Sigrid Kirk wears many hats as a an independent curator, cultural strategist, patron and art advisor. Kirk is Co-Founder of the Association of Women in the Arts (AWITA), a Trustee of the Drawing Room, on the Eye of the Collector Advisory Board, Glasgow International Advisory Board and the IKON Gallery London Advisory Board.
Recognising the ever expanding ecology of the art-world, the lack of opportunities to share and celebrate experiences and also the potential for a network of women to drive sectoral change.
In addition, Kirk and her husband fund an annual Artist in Residence at Yorkshire Sculpture Park for Maori and Pacific Island artists with Te Tuhi Gallery, Auckland. The New-Zealand Native’s passion for sculpture, building artistic bonds, and bringing new opportunities to the art world seem to fuel her incredibly active presence in the international art scene. Sigrid Kirk’s extensive experience and knowledge in the field earn her the entirely individual title of industry connector.
As busy as the curator and connector may be at present, her recent projects and endeavours look to the (post-pandemic) future of the arts while still reflecting on this particular shifting moment in history.
Most recently, Kirk has flexed on her refined skills and insight while working as lead curator of the The Royal Society of Sculptors’ Summer Exhibition. This year’s showcase took place at Dora House in London and was inspired by the cultural dynamism of The Roaring Twenties, also known as the ‘Années folles’ (crazy years). The exhibition explored a possible new era for the arts and drew a parallel between the 1920s and 2020s. Filled with plenty of fun and frivolity, the exhibition provided a clever contrasting response to the somberness of the pandemic.
Kirk is well-positioned to be someone who might make predictions about what a new era of artistic change could look like. As founder of AWITA, Kirk cultivates outlets for conversation and change about the experiences of women in the art world, actively working to breakdown barriers to essential networking, mentoring and professional development opportunities. Likewise, Kirk’s work running the annual Yorkshire Sculpture Park Artist Residency for Maori and Pacific Island Artists, bridges international connections to build lasting relationships for the future.
Sigrid Kirk brings us closer to a future of more positive change in the arts and keeps projects and people connected. Something which is much needed after a period of collective isolation and newfound need for community, both in the arts and beyond.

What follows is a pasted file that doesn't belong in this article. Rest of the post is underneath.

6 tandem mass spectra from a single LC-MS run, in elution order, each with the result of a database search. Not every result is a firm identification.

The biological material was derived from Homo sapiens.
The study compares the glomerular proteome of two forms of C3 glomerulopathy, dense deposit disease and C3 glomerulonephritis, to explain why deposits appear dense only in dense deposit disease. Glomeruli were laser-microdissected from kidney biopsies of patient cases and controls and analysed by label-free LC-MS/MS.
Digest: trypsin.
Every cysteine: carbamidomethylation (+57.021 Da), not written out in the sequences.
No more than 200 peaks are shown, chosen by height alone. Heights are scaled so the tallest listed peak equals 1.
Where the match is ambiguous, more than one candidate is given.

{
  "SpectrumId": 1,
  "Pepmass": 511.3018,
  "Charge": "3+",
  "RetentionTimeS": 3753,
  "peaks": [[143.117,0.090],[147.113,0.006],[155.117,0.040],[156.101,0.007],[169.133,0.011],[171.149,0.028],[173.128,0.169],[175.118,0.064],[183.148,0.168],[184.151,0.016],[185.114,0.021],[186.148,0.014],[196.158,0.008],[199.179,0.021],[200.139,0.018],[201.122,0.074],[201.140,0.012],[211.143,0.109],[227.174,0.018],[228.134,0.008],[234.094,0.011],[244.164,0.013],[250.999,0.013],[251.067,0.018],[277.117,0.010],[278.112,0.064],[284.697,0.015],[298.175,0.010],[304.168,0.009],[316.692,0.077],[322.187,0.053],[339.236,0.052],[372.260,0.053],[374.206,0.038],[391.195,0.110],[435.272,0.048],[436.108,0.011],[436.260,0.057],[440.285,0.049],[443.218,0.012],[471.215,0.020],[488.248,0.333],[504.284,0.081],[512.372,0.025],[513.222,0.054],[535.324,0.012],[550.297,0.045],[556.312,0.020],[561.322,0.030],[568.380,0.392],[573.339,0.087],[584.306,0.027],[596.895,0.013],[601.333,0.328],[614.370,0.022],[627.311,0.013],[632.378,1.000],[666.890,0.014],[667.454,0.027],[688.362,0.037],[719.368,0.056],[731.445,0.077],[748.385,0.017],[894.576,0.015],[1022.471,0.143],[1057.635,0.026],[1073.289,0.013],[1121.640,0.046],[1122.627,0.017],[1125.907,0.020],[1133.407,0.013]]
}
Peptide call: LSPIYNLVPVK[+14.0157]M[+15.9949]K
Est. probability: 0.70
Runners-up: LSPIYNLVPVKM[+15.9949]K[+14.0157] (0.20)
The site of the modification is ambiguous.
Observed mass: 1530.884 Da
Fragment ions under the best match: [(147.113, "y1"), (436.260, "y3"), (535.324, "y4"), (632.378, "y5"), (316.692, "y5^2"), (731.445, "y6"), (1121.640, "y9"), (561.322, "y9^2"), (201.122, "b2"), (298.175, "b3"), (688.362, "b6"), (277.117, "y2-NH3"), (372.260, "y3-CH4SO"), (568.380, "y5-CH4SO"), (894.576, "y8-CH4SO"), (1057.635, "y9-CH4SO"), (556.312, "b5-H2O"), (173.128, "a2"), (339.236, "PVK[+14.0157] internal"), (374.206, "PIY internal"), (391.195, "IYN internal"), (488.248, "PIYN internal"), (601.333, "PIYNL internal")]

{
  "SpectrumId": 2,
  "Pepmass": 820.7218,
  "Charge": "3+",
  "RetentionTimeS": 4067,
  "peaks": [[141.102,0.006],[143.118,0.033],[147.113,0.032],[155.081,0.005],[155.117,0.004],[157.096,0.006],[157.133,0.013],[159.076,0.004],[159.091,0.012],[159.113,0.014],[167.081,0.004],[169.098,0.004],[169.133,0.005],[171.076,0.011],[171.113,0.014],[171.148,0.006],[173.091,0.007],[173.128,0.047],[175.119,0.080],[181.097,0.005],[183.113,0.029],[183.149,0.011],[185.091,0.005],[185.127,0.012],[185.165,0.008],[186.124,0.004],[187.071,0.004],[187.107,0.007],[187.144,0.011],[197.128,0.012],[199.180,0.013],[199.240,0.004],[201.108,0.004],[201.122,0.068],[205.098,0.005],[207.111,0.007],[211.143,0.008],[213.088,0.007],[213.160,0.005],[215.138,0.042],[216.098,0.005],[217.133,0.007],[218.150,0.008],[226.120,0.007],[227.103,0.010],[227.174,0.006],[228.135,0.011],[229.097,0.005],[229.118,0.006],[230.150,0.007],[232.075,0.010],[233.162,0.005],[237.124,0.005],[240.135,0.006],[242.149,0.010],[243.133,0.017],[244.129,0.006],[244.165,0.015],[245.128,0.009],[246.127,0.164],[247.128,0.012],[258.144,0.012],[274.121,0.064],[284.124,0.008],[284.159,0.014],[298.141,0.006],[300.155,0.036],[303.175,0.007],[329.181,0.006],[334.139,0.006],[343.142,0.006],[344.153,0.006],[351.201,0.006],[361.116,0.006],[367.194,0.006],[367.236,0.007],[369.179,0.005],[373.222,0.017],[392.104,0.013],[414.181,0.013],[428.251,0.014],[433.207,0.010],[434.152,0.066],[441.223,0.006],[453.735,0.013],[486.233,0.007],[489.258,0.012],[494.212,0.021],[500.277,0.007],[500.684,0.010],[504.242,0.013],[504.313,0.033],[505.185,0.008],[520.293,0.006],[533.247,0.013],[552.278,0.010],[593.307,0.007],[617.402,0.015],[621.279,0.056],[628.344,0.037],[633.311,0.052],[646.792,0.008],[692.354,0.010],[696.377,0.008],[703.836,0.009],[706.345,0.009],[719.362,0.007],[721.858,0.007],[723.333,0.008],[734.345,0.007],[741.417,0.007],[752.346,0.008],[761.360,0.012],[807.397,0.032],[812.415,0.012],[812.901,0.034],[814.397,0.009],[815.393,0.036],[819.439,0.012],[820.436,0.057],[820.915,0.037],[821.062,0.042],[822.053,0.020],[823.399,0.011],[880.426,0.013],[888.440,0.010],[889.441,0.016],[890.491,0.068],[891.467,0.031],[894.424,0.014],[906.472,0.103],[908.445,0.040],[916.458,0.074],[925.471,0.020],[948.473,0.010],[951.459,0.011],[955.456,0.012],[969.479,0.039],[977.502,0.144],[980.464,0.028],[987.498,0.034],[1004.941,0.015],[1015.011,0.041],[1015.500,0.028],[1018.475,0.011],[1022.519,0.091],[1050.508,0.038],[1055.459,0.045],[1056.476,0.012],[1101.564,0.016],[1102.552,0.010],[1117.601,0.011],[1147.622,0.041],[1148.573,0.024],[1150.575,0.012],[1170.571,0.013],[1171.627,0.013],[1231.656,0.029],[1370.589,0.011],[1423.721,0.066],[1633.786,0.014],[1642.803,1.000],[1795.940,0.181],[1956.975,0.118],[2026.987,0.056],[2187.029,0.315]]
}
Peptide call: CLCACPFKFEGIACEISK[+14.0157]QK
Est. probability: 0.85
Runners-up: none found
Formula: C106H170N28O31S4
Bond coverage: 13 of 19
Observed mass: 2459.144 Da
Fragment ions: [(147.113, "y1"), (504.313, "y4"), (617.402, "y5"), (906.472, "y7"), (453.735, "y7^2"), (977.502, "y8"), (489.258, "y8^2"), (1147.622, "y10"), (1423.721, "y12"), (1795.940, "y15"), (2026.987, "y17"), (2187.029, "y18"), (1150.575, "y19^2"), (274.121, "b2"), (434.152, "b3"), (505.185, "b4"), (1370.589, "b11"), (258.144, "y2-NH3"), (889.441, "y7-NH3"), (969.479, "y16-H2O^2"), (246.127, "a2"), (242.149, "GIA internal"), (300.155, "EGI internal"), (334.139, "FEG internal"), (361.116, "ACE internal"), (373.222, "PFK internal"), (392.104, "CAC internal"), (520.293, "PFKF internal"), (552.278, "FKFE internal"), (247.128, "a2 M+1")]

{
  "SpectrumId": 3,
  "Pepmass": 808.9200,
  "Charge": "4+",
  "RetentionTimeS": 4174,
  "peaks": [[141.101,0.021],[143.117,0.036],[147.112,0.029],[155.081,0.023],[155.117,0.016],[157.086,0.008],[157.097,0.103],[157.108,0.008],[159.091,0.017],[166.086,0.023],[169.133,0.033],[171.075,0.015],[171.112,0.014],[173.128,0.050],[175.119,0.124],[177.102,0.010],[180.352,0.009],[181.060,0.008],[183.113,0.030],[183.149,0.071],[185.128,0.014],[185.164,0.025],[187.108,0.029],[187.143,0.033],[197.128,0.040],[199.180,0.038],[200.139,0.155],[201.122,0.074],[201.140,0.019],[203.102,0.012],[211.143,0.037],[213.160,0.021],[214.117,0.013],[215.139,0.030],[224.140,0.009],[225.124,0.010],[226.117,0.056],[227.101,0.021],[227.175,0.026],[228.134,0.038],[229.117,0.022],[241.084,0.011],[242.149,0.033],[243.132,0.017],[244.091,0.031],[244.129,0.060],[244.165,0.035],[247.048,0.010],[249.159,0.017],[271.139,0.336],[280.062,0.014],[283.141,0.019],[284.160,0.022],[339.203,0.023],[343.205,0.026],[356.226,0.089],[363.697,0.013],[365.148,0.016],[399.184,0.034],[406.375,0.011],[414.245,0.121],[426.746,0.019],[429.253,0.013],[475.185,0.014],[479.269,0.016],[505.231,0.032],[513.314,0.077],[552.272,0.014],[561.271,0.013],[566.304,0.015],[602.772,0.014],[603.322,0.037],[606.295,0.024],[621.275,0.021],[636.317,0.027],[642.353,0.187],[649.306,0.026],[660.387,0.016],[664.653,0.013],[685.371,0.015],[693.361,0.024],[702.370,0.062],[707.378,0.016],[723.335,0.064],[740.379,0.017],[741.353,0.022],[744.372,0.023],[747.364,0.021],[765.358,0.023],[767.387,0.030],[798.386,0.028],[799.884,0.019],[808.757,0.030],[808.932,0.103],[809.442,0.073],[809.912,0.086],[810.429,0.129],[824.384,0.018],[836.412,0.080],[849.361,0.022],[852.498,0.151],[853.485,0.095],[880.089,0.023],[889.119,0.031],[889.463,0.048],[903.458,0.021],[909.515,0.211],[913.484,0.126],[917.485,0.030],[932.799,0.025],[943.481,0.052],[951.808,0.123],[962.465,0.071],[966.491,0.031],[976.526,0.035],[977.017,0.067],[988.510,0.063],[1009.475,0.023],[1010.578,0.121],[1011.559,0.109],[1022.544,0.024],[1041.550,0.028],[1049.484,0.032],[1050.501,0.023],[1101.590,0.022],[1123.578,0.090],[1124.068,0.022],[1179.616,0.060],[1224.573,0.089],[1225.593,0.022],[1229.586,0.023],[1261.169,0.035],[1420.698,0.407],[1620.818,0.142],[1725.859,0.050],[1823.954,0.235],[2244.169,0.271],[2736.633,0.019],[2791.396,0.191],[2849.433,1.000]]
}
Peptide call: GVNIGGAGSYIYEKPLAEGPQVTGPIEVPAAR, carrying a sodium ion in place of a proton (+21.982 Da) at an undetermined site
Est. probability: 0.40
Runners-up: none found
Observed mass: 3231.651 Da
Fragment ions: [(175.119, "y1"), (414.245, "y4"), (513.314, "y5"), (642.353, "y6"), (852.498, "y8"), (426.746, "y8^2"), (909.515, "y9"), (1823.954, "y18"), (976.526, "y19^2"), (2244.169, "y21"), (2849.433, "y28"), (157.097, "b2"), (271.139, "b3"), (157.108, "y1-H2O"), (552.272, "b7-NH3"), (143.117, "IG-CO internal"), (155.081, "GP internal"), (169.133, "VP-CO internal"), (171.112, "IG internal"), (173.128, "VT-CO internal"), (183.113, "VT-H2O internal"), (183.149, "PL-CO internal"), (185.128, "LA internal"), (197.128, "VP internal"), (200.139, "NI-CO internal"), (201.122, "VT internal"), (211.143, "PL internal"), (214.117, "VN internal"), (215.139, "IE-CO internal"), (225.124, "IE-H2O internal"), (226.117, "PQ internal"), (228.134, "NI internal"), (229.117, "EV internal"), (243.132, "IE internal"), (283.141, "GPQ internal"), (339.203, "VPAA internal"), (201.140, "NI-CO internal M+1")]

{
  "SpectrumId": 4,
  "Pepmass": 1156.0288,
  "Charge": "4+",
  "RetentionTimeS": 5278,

Q: What sparked your interest in contemporary art?
A: I first became interested in contemporary art when I was growing up in New Plymouth, New Zealand. It’s a small town with an extraordinary contemporary art gallery, the Govett-Brewster Art Gallery – which you could compare to some of the Kunsthaus institutions in Germany or elsewhere in northern Europe, where there are small towns with fantastic collections.
The Govett-Brewster holds the estate of Len Lye, the New Zealand-born artist who lived in Britain for many years, working for the British General Post Office, making films. That was the start of his artistic practice – he couldn’t afford materials, so he scratched into offcuts of the films. He also made vast kinetic sculptures. As a child I was taken to the gallery almost every week, on a Sunday; I’d turn the sculptures on and we’d sit on the black-carpeted stairs, and look at these huge kinetic objects – big bands of steel that flipped and twisted and made noises. When I think about art, for me that’s where it all started.
Q: How do you foresee the pandemic affecting artists and arts professionals currently? How do you think it will affect art-making in the future?
A: I think artists and arts professionals will collaborate more, that we will see exciting artistic partnerships which are on one level about economic efficiency and strategic reach across geographies, platforms, and audiences. In terms of art making, I think artists continue to make the work they want to make, but maybe we are paying attention in a different way.
To be specific about what we focus attention on and for many artists during a time of significant personal upheaval and social realisation of the last year – George Floyd’s murder, the humanitarian plight in Afghanistan has turned world wide attention to the daily experiences and inequities of many. Similarly the urgency around climate change will see new approaches and strategies to making wot for biennials and art fairs which may use local makers and materials or favour more socially engaged practises.
Q: What inspired you to develop AWITA?
A: Recognising the ever-expanding ecology of the art-world, the lack of opportunities to share and celebrate experiences and also the potential for a network of women to drive sectoral change were key drivers for me and my Co-Founders Kate Gordon and Katrina Aleksa Ryemill.